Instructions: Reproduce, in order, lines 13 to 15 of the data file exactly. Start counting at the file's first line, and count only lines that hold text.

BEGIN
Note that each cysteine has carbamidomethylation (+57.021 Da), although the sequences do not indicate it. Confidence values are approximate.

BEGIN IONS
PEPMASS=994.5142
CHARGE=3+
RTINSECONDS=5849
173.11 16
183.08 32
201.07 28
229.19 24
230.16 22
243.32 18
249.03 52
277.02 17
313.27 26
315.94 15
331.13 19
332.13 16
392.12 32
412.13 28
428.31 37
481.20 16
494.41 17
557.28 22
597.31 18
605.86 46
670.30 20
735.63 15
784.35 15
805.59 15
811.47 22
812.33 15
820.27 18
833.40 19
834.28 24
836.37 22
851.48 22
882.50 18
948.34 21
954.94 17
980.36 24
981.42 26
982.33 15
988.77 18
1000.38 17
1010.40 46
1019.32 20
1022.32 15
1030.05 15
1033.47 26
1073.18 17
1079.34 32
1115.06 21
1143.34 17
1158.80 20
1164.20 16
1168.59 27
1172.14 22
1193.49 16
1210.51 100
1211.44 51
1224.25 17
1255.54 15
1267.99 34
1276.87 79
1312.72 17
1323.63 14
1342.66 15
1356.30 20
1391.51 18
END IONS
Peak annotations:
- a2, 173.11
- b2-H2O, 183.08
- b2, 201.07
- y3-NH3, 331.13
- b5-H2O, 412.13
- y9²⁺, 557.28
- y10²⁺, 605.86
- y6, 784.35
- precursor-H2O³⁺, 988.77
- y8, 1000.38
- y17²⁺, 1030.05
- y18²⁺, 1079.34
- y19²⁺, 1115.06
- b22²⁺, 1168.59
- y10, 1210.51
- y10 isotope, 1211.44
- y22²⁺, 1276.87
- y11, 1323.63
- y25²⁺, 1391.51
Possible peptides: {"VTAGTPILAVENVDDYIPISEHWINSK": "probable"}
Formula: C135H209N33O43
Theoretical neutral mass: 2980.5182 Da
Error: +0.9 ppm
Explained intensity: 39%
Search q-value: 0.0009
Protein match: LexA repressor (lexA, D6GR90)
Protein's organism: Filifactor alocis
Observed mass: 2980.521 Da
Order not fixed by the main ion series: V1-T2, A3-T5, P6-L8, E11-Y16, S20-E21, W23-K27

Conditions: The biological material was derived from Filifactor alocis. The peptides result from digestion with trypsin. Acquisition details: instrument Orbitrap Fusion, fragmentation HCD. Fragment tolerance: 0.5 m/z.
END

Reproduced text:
277.02 17
313.27 26
315.94 15